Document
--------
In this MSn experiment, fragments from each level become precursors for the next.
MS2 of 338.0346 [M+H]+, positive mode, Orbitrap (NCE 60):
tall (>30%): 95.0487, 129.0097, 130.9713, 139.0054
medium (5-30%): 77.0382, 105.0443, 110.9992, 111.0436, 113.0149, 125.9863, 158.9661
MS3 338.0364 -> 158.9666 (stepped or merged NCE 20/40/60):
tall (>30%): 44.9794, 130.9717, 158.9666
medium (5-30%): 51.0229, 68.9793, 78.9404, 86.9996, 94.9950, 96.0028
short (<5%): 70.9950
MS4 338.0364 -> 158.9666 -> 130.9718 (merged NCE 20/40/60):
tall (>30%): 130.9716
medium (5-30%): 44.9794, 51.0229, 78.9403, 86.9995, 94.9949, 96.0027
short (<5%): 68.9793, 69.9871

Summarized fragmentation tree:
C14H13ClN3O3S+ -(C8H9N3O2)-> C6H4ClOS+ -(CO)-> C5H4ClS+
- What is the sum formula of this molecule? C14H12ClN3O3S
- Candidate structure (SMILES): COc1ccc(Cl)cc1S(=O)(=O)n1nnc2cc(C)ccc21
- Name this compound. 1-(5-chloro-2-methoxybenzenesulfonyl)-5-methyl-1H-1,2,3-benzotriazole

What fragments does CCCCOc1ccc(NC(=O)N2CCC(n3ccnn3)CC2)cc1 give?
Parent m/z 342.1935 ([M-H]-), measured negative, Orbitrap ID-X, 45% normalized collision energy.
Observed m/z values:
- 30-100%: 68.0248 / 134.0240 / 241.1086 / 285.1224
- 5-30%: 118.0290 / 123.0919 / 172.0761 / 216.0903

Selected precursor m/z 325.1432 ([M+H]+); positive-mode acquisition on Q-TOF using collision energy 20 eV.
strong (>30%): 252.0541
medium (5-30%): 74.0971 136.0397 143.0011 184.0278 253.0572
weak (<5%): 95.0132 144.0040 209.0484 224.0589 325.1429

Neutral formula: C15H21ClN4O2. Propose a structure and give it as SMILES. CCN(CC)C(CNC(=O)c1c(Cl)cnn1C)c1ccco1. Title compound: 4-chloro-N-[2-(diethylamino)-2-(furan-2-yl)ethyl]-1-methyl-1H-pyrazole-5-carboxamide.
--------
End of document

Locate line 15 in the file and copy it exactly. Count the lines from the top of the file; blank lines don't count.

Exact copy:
- What is the sum formula of this molecule? C14H12ClN3O3S